My Little Pony celebrates its 35th anniversary this year, and in honor, Screen Rant has partnered with Hasbro to exclusively unveil three movie poster mockups that imagine the Mane 6 as the stars of classic 1980s feature films.
Though initially created as a toy line of plastic pony figures marketed to young girls, My Little Pony has since evolved into a media empire. Much like Transformers, G.I. Joe, and even Barbie, the My Little Pony brand has grown to encompass far more than just toys, expanding into several television series, spinoffs, and most recently, a major motion picture. Not too mention, the countless accessories and apparel emblazoned with every pony from Twilight Sparkle to DJ Pon-3.
In commemoration of My Little Pony's 35th anniversary and as a part of Hasbro's "Retro Week", Screen Rant is only too happy to unveil these movie poster mockups of the Mane 6 - Twilight Sparkle, Applejack, Rainbow Dash, Pinkie Pie, Fluttershy, and Rarity - recreating the posters of classic films: Back to the Future, Indiana Jones and E.T. You can check out the mock posters, below:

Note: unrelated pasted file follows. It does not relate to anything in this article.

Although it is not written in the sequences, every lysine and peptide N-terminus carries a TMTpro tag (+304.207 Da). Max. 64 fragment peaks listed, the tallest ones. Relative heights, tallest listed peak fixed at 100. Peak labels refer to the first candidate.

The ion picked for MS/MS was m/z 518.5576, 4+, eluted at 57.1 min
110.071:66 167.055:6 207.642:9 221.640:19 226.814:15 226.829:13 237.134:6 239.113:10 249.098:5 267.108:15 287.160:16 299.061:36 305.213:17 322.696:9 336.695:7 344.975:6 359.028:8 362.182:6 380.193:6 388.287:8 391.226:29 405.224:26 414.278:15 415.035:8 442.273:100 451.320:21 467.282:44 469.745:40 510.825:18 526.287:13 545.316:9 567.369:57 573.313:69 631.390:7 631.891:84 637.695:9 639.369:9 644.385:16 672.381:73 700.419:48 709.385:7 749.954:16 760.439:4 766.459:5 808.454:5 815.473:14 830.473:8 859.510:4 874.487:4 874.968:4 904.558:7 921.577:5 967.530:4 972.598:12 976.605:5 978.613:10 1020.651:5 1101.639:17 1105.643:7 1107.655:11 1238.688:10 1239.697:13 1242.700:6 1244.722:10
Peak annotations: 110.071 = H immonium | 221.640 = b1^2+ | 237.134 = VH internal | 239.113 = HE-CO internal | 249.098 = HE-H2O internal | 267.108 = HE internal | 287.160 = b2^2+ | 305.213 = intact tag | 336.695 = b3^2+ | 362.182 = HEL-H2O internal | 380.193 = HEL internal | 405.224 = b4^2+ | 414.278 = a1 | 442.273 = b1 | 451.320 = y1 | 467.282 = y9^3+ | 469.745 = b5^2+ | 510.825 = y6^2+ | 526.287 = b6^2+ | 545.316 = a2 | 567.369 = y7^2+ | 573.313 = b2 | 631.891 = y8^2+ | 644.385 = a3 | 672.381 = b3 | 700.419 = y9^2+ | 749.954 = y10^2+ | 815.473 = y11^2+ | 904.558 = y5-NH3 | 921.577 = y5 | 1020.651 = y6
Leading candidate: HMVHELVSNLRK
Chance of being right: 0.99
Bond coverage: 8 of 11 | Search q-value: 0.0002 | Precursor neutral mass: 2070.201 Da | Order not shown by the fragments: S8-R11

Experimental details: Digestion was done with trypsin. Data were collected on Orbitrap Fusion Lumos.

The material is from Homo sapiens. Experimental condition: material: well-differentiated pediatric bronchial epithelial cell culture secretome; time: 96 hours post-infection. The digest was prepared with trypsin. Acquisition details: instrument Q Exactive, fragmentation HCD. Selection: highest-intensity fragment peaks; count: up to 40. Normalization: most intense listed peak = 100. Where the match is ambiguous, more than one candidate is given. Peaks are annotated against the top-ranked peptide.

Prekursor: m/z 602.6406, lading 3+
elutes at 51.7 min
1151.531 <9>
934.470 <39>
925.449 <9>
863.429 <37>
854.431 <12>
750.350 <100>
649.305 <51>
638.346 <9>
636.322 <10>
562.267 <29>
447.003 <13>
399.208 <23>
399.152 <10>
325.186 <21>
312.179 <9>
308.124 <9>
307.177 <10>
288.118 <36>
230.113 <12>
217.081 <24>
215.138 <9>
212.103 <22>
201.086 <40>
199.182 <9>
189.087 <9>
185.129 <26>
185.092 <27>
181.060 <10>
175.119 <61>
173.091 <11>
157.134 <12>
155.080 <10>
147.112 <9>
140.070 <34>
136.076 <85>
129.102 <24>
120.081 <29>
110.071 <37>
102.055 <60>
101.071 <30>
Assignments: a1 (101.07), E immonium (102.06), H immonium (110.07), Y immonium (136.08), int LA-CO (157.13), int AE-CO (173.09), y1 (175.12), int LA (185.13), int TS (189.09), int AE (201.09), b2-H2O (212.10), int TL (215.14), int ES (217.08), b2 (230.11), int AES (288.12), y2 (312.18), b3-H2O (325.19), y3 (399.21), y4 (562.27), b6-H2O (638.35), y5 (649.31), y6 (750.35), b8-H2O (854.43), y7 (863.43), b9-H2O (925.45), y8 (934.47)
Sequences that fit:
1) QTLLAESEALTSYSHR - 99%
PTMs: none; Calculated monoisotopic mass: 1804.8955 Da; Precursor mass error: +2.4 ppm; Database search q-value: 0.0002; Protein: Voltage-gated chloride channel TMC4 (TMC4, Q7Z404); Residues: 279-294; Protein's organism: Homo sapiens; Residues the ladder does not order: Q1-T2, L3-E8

The trio of posters are fun nods to My Little Pony's 1980s roots, though technically, none of these films were released the same year as My Little Pony began. Raiders of the Lost Ark (1981) and E.T. (1981) both predate My Little Pony's official start date of 1983, while Back to the Future didn't release until 1985. Still, it'd be tough to pick another three films that more perfectly encapsulate the movie scene of the early 1980s, making them a great fit to celebrate My Little Pony's anniversary.
And though these posters are nothing more than a fun gag, it isn't out of the realm of possibility for the current television series, My Little Pony: Friendship is Magic, to expand on these ideas. Already, the series has found ways to incorporate a wide scope of pop culture references, from Doctor Hooves (Doctor Who) to Coco Pommel (Coco Chanel). In fact, the character of Daring Do referenced on the Indiana Jones posters is a parody of that classic Harrison Ford character, starring in her own series of novels written by A.K. Yearling (who is herself a parody of author J.K. Rowling).
Whether or not anything more ever comes of these posters, the set remain a clever play on not only the My Little Pony characters but the films themselves. After all, My Little Pony has never been a franchise to take itself too seriously, making them well-suited for a little 1980s parody nostalgia.